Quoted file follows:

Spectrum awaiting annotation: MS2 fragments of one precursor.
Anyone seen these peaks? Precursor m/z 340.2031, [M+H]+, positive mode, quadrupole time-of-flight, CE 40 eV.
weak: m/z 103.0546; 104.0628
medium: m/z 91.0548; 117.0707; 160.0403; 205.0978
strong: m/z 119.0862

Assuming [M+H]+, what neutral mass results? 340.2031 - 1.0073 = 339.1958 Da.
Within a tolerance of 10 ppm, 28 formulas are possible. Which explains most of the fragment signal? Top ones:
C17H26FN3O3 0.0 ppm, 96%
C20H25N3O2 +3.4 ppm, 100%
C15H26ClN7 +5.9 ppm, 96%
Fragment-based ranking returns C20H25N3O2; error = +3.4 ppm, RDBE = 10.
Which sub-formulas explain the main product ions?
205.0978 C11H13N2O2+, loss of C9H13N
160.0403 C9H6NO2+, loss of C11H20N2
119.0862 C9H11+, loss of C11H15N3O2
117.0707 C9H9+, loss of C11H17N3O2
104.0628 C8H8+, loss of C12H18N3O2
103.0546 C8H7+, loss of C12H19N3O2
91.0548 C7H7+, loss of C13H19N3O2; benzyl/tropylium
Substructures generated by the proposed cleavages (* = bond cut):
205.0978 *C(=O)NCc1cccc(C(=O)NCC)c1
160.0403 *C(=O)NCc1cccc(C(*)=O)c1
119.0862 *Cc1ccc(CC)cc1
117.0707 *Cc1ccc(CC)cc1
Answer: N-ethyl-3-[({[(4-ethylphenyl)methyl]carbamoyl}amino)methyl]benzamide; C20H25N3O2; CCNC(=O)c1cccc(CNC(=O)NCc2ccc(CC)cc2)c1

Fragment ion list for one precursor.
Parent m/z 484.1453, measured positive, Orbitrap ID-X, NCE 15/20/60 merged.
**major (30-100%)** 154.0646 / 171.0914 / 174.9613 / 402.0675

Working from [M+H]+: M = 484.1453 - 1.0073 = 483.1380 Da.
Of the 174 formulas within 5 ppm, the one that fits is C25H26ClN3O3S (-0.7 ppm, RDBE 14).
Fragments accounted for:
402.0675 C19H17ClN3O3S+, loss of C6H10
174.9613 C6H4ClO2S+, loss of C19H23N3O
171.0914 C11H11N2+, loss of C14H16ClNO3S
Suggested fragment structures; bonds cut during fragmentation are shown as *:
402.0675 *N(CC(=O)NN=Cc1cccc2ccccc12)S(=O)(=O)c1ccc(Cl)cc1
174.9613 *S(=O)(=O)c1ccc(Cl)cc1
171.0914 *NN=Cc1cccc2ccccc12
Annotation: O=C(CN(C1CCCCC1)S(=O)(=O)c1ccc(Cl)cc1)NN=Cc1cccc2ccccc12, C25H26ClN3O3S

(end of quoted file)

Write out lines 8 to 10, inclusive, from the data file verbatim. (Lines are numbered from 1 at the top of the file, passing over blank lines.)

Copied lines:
C17H26FN3O3 0.0 ppm, 96%
C20H25N3O2 +3.4 ppm, 100%
C15H26ClN7 +5.9 ppm, 96%